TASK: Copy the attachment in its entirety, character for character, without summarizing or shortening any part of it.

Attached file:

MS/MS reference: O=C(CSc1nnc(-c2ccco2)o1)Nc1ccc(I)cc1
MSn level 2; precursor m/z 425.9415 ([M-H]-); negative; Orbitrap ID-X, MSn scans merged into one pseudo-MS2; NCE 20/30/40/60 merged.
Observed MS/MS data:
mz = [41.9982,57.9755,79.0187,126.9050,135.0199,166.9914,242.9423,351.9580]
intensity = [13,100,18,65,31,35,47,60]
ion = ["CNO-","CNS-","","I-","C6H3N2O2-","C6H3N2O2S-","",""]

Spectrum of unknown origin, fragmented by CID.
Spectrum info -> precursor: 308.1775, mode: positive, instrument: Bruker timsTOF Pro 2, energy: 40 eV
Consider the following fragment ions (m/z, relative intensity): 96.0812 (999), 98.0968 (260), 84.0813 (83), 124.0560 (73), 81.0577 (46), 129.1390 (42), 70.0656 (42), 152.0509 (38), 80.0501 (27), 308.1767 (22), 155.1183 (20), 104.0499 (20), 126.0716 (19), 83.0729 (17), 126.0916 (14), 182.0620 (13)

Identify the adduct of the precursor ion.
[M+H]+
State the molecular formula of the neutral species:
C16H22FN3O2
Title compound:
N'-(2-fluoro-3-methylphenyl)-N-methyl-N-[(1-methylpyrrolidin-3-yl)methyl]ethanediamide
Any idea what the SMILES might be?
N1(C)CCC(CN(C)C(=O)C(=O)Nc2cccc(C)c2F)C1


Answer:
MS/MS reference: O=C(CSc1nnc(-c2ccco2)o1)Nc1ccc(I)cc1
MSn level 2; precursor m/z 425.9415 ([M-H]-); negative; Orbitrap ID-X, MSn scans merged into one pseudo-MS2; NCE 20/30/40/60 merged.
Observed MS/MS data:
mz = [41.9982,57.9755,79.0187,126.9050,135.0199,166.9914,242.9423,351.9580]
intensity = [13,100,18,65,31,35,47,60]
ion = ["CNO-","CNS-","","I-","C6H3N2O2-","C6H3N2O2S-","",""]

Spectrum of unknown origin, fragmented by CID.
Spectrum info -> precursor: 308.1775, mode: positive, instrument: Bruker timsTOF Pro 2, energy: 40 eV
Consider the following fragment ions (m/z, relative intensity): 96.0812 (999), 98.0968 (260), 84.0813 (83), 124.0560 (73), 81.0577 (46), 129.1390 (42), 70.0656 (42), 152.0509 (38), 80.0501 (27), 308.1767 (22), 155.1183 (20), 104.0499 (20), 126.0716 (19), 83.0729 (17), 126.0916 (14), 182.0620 (13)

Identify the adduct of the precursor ion.
[M+H]+
State the molecular formula of the neutral species:
C16H22FN3O2
Title compound:
N'-(2-fluoro-3-methylphenyl)-N-methyl-N-[(1-methylpyrrolidin-3-yl)methyl]ethanediamide
Any idea what the SMILES might be?
N1(C)CCC(CN(C)C(=O)C(=O)Nc2cccc(C)c2F)C1